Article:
Selected issues defining carsharing in your country

FB xcars 28oct13In the context of the ongoing World Carshare 2014 program, we have been asked by several considering authors to provide some context and perhaps indicate some issues or questions concerning matters that our readers might be interested to know more about in order to better understand the evolution of carsharing in their country.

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Carsharing in Germany: 2014 Perspectives

Germany is among the world leaders when it comes to the development of germany carsharing parking signcarsharing, as the following figures and graphics clearly illustrate. One of the primary reasons for this success has been the existence of strong networks and relationships between the cities and carshare operators over the last decade and more. And in this process the Bundesverband CarSharing e.V. (bcs) — the industry association of the traditional car sharing organisations in Germany — has played an important role. Let us have a look at their summary information on the situation in 2014, as well as in the preceding 17 years which have shown steady development and strong growth.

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Does carsharing promote balanced and sustainable economic growth?

The short off the cuff answer is: yes definitely. But let us dig deeper.

car-pollutionThe answer becomes even more self-evident if you turn the question around and ask: does an automobile-lifestyle promote balanced and sustainable economic growth. We all know the answer to that one.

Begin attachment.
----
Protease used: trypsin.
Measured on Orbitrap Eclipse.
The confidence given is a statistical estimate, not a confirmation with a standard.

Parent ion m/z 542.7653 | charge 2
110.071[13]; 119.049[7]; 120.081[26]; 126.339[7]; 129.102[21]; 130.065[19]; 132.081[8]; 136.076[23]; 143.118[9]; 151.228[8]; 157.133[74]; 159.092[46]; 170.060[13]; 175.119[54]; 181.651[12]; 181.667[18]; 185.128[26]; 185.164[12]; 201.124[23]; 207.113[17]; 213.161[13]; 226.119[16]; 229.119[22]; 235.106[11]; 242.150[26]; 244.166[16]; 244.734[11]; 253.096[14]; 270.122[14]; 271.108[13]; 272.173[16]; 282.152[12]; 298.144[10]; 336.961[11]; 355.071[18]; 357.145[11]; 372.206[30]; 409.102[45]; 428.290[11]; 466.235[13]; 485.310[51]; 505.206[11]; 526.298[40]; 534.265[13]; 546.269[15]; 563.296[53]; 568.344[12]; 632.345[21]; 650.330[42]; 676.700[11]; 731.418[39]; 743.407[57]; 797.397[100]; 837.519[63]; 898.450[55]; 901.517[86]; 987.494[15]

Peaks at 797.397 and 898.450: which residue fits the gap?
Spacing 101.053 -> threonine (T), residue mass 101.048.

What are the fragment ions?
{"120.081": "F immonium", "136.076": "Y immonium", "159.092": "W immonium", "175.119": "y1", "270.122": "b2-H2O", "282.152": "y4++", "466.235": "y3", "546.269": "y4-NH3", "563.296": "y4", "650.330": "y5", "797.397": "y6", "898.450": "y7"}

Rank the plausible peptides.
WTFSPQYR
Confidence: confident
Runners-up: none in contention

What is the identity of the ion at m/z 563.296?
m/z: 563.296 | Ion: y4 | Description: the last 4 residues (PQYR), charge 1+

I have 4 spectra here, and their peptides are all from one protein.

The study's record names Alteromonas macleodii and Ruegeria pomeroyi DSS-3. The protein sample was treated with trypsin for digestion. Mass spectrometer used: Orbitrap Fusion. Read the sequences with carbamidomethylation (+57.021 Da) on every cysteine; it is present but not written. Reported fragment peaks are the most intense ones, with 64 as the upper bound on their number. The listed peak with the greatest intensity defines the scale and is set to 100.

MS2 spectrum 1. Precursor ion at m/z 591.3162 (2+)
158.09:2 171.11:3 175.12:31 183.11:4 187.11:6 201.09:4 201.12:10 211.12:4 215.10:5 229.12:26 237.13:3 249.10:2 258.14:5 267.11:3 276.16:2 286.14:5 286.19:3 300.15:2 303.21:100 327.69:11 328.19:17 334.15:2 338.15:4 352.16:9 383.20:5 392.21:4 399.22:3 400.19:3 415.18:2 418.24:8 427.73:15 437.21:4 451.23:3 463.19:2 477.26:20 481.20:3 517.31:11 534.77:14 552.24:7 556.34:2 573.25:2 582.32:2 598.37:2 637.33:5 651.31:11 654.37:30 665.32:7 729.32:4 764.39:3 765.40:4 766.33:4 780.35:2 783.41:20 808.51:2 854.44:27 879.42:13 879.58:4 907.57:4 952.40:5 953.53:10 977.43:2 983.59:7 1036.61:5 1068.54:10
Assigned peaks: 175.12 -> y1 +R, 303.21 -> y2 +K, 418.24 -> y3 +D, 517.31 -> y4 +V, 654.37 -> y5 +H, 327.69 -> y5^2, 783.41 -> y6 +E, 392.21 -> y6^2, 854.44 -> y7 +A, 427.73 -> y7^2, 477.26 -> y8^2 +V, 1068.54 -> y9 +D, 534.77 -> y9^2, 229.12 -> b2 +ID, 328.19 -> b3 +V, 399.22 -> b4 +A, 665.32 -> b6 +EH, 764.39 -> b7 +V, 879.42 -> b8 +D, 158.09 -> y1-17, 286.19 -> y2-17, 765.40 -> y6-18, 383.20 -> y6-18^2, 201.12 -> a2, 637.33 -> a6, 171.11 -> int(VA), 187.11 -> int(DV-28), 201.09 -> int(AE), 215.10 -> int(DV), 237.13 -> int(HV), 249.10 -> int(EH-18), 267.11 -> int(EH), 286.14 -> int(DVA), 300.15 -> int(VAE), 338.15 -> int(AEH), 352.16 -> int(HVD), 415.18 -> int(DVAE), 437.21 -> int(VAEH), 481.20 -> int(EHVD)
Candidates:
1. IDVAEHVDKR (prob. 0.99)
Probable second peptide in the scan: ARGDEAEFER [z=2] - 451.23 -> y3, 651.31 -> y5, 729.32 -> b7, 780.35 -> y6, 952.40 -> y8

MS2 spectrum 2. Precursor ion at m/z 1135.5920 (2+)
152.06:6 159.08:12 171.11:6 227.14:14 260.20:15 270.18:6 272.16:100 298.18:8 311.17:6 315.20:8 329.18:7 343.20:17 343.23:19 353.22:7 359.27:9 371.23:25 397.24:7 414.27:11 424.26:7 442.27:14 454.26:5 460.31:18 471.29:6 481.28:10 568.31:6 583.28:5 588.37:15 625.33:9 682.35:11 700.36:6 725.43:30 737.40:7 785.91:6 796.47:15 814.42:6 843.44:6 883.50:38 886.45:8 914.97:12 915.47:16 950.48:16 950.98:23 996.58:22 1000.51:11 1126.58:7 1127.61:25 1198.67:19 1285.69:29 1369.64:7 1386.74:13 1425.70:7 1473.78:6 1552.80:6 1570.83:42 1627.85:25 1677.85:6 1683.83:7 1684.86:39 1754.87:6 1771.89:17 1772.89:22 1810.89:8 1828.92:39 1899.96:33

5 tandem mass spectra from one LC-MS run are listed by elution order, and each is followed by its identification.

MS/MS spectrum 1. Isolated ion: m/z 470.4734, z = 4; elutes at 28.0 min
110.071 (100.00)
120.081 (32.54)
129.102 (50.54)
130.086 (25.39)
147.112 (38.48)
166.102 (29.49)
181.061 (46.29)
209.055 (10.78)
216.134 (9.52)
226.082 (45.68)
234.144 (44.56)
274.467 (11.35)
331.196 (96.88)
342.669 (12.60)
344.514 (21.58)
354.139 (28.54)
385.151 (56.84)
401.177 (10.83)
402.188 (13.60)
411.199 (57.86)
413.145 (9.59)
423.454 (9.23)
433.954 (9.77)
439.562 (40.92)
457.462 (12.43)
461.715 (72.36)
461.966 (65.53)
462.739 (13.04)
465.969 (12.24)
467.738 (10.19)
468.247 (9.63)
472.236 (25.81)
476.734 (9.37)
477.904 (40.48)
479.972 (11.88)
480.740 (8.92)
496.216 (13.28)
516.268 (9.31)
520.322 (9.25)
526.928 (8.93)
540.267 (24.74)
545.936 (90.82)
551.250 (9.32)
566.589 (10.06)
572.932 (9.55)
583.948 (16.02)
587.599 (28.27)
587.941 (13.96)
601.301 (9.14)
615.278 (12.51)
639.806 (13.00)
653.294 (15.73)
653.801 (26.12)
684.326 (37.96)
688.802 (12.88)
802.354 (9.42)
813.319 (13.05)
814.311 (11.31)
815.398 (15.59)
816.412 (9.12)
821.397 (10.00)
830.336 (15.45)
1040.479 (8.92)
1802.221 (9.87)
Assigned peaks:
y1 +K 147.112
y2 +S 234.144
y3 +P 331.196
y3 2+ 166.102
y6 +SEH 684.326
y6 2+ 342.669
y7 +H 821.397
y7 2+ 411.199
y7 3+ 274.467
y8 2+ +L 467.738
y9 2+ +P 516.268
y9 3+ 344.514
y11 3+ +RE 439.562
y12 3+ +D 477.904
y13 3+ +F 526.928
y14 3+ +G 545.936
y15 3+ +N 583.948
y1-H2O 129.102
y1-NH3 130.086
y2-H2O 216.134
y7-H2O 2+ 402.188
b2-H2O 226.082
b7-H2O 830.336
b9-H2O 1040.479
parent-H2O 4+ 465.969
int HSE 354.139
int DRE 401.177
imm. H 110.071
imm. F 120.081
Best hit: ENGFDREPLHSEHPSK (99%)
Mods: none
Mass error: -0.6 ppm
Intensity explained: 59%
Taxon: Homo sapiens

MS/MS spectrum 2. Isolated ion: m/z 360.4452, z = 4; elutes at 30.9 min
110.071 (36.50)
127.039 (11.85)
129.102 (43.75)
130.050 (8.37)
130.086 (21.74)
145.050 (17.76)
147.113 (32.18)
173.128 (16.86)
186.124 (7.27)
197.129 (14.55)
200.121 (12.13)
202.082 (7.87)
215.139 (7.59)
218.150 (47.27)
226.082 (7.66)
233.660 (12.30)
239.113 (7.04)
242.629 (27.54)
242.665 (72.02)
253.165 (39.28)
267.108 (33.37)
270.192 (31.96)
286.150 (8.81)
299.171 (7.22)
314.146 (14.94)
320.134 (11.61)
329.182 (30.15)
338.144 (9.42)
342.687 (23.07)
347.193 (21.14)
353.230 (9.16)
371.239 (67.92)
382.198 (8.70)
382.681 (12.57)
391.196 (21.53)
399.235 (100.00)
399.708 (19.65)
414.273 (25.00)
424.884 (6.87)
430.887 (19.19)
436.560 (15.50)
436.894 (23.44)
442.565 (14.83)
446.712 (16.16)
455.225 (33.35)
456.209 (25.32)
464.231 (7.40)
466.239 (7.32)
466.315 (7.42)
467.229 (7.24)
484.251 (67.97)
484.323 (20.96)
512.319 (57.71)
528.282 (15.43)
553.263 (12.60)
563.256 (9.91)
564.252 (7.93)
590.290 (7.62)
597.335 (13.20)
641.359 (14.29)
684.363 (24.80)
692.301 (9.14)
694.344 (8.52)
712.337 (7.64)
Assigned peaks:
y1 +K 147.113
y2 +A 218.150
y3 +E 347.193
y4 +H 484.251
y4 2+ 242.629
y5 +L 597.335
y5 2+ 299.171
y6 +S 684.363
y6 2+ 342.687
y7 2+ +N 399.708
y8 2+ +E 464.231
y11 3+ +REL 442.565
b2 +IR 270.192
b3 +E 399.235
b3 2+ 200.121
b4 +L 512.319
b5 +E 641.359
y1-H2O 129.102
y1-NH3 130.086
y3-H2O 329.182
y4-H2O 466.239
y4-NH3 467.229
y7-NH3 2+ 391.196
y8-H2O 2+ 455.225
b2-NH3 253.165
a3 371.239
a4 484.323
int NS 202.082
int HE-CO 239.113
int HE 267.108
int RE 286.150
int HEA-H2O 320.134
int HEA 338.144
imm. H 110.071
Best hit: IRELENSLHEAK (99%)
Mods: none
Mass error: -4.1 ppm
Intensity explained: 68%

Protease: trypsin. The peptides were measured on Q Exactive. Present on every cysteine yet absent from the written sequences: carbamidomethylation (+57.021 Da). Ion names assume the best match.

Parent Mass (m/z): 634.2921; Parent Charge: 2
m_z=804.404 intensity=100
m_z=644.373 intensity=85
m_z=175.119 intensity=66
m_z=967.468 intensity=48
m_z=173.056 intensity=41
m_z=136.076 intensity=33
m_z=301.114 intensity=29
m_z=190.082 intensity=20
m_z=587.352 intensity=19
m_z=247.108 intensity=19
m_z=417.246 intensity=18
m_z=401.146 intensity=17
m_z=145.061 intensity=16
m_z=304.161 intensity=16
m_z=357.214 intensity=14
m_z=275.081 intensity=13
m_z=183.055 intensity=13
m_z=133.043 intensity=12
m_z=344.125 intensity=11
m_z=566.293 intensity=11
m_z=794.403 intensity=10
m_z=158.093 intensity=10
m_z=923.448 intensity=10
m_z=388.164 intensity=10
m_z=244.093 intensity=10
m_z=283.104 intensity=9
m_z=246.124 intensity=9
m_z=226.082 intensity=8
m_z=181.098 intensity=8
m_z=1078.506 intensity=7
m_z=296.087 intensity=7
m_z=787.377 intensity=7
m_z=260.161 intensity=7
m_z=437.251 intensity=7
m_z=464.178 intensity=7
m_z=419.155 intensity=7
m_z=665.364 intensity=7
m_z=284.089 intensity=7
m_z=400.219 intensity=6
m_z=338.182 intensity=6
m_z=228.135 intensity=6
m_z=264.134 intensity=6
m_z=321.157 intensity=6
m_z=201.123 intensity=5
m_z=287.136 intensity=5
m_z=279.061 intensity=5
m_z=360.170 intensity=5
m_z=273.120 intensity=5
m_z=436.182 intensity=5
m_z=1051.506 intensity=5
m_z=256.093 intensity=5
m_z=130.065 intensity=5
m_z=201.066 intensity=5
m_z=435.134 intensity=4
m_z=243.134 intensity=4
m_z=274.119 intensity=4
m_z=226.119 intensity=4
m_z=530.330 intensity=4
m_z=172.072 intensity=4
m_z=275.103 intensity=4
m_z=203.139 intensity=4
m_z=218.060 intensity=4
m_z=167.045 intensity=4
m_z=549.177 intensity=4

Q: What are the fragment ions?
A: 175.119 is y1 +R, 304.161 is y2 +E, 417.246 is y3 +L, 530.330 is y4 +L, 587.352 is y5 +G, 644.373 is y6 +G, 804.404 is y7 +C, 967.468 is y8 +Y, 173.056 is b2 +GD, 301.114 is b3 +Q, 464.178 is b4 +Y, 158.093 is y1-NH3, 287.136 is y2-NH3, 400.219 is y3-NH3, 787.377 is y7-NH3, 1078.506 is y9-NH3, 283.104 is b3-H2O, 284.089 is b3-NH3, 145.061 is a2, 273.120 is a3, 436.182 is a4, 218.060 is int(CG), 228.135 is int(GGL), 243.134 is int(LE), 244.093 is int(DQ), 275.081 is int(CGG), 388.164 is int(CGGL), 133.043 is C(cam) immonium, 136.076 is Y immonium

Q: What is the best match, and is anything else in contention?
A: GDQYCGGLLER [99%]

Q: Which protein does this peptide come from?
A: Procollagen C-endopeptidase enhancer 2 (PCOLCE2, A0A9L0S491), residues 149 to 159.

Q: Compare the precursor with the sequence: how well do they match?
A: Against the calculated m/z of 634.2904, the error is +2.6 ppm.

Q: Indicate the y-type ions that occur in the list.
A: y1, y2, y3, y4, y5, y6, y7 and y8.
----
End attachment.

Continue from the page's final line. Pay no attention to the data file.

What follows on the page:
A well thought-out carsharing policy — which incidentally is not really possible unless you first have a well thought out overall mobility strategy – – will make a contribution to promoting balanced and sustainable economic growth. How is that?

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Carsharing in Hungary – Starting from scratch

– Csaba Mezei reports from Budapest

In the field of mobility, Hungary typifies the formerly communist countries of hungary carsahre avalonCentral and Eastern Europe. Municipal public transport is well-developed and its modal share is relatively high (e.g. 61 percent in the capital city Budapest). However, the quality of public transport systems is declining due to decreasing state subsidies. Car ownership is still a status symbol and governments are keen to placate car owners and support motorised individual transportation rather than sustainable community solutions. In cities the health impacts of transport include a high rate of respiratory decease and allergies. The situation can be expected to get worse with increasing air pollution (especially particulates), noise, and congestion.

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Nordic Carsharing: The City of Oslo

norway carsharing ad

This 2011 report by May Hald, Petter Christiansen and Vibeke Nenseth of the Norwegian Center for Transport Research on carsharing in Oslo gives us a good feel not only for carsharing activities in that one city but also more generally user preferences and choice factors in Norway and Scandinavia.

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